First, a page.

Posts Tagged 'Baerenreiter Verlag'

The Excitement of Editing Debussy’s Works: Interview with Bärenreiter Editor Douglas Woodfull-Harris

Douglas Woodfull-Harris has been working at Bärenreiter as an editor for orchestral and chamber music for more than 25 years and has overseen the production of countless editions. In 2018 we will commemorate Claude Debussy’s death 100 years ago. Among the editions which Woodfull-Harris has personally edited are Debussy’s La Mer, Afternoon of a Faun, his Cello Sonata and String Quartet, Images for piano, Syrinx for Flute, and most recently the Rhapsodie Première for Orchestra with Solo Clarinet (coming in December 2017).

Claude Debussy, c. 1908

Douglas Woodfull-Harris

Why Debussy? What made you turn to his works?

Douglas Woodfull-Harris (DWH): From conversations with musicians I knew that the existing editions had problems such as discrepancies between score and parts of orchestral works. Orchestras had their correction lists and made do with what they had but scholarly-critical editions were badly needed. Also, I simply enjoy the music.

The first work by Debussy which you edited was his cello sonata. How did you proceed?

DWH: Of course, I gathered together all relevant sources as I always do. During this process I investigated a private collection in Winterthur (Switzerland) which nobody appears to have looked into, and there I found sketches to the Cello Sonata.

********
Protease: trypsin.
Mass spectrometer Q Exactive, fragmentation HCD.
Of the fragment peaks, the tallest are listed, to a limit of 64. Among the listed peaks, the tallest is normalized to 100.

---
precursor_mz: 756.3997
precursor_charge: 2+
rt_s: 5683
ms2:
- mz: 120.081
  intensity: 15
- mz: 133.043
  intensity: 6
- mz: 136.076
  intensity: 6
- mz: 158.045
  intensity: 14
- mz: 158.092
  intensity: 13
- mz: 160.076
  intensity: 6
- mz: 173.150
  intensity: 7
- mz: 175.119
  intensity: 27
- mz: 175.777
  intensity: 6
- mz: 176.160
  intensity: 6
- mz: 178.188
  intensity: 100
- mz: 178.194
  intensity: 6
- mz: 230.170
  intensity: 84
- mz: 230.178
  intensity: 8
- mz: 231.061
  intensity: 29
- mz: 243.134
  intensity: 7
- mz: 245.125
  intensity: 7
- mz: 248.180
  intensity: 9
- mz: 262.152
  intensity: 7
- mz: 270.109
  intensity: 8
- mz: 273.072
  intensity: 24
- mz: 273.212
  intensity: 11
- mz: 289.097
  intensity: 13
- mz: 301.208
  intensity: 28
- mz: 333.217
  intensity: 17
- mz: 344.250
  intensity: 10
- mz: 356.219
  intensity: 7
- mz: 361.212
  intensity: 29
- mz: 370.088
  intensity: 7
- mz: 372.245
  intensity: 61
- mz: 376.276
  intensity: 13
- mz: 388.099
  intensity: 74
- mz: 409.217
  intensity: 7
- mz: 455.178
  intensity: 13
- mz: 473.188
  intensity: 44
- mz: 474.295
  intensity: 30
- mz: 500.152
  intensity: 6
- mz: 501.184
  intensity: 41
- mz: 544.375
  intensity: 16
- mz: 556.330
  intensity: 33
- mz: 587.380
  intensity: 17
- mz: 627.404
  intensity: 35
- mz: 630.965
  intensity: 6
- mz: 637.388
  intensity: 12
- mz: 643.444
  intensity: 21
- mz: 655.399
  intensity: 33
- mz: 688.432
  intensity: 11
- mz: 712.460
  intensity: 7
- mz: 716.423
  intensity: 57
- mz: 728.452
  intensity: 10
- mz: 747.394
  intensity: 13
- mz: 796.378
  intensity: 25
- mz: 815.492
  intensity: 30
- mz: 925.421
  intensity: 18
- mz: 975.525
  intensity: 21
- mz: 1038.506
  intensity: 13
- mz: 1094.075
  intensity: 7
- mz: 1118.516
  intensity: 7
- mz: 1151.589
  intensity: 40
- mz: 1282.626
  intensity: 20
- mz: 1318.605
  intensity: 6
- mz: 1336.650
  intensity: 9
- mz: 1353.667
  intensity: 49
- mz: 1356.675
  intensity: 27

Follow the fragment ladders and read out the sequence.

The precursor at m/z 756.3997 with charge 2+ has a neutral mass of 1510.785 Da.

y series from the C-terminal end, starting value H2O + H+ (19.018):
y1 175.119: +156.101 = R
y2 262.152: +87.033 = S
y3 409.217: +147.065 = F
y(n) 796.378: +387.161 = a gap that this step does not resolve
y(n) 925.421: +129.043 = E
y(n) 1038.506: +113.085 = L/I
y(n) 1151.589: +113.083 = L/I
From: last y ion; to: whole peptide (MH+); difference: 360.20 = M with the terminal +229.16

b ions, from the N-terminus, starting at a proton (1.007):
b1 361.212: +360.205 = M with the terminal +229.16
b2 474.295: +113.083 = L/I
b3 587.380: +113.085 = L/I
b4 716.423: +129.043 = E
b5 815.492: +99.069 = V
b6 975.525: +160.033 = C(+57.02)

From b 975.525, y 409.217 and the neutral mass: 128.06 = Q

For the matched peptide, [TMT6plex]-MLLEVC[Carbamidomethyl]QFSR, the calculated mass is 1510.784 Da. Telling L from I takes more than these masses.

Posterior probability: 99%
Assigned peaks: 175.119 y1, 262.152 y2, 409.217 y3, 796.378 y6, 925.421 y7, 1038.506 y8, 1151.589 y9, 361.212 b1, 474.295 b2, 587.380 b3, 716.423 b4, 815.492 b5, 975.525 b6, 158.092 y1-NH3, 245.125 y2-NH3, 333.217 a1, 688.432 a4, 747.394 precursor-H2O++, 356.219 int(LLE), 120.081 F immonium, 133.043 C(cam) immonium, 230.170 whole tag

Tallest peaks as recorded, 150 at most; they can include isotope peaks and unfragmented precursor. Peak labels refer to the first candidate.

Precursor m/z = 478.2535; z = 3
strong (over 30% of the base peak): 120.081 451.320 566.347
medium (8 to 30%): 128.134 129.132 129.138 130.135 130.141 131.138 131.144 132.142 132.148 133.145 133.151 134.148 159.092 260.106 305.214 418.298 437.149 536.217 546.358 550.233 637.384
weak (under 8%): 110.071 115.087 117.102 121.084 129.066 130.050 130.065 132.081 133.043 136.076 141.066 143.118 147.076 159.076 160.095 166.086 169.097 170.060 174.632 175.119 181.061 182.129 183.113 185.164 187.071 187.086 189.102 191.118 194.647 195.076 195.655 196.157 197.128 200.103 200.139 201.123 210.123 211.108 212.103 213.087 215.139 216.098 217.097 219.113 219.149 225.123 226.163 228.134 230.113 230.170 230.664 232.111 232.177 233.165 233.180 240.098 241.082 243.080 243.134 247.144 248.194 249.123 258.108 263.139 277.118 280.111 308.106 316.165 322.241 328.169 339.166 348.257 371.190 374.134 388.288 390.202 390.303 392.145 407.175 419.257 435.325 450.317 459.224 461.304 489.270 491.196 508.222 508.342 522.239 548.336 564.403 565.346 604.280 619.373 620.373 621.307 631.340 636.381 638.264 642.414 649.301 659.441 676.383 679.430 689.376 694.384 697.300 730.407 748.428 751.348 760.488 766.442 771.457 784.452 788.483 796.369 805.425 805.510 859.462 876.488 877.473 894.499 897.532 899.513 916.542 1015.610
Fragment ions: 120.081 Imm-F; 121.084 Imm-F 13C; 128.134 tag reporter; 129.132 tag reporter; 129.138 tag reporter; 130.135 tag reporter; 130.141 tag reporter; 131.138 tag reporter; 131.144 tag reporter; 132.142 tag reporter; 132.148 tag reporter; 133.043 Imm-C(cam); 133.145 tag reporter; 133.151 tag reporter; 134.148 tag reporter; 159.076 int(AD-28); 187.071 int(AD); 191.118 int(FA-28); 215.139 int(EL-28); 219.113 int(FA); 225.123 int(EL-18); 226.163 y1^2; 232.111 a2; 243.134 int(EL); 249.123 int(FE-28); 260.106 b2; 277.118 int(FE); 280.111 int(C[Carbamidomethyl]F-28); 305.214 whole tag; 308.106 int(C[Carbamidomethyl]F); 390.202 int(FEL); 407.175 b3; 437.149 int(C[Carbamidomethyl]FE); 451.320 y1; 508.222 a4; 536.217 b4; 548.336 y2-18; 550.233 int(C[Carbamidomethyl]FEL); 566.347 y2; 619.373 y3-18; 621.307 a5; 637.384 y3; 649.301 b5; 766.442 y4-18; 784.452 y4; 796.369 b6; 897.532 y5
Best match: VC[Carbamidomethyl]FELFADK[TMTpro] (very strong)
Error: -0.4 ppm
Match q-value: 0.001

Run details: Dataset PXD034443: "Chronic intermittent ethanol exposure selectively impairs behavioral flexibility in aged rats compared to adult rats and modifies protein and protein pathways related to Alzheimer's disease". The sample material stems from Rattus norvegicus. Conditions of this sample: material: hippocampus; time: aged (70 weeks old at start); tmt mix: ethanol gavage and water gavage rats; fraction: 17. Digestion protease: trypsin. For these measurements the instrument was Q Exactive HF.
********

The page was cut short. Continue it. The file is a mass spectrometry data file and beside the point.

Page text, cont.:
Now, the final note in measure 18 of the 2nd movement is the lowest note on the cello, a C. In the autograph score, the first edition, and all other published editions a “circle” or “zero” appears above the note (*see example below). This circle today is understood to indicate that the note should be played as an open string. I asked myself why an experienced composer like Debussy would mark a note in such a way that can only be played as the open C string. It simply didn’t make sense to me. The marking seemed redundant. But is it possible Debussy meant something else? Continue reading ‘The Excitement of Editing Debussy’s Works: Interview with Bärenreiter Editor Douglas Woodfull-Harris’

What is an Urtext Edition?

by Kevin Harper

We’ve all seen the term “Urtext Edition” when shopping for sheet music. But what does that mean? How is it different from other sheet music? Let’s begin with the definition of “Urtext”.

Germans famously love to combine separate words into one long word. In this case, we have the German words Ur and Text. The oldest city in the world was the city of Ur in modern-day Iraq. This word became part of the German language, meaning original, ancient, or great. For example, Great-grandfather in German is Urgrossvater. In the case of the popular German beer Pilsner Urquell, Urquell means “old source” or “old recipe.” (Quell means source.) Germans use Ur to describe something that is not only very old, but also respected and distinguished.

The meaning of Text in German is easy to figure out. It is a cognate of our English word, which means they have the same definition.

So we’ve established what the word Urtext means, but what in the world does it have to do with music? Publishers use the term to refer to old editions of music, particularly those that have the music written in the hand of the composer, or with annotations and guidelines in the composer’s own words. Continue reading ‘What is an Urtext Edition?’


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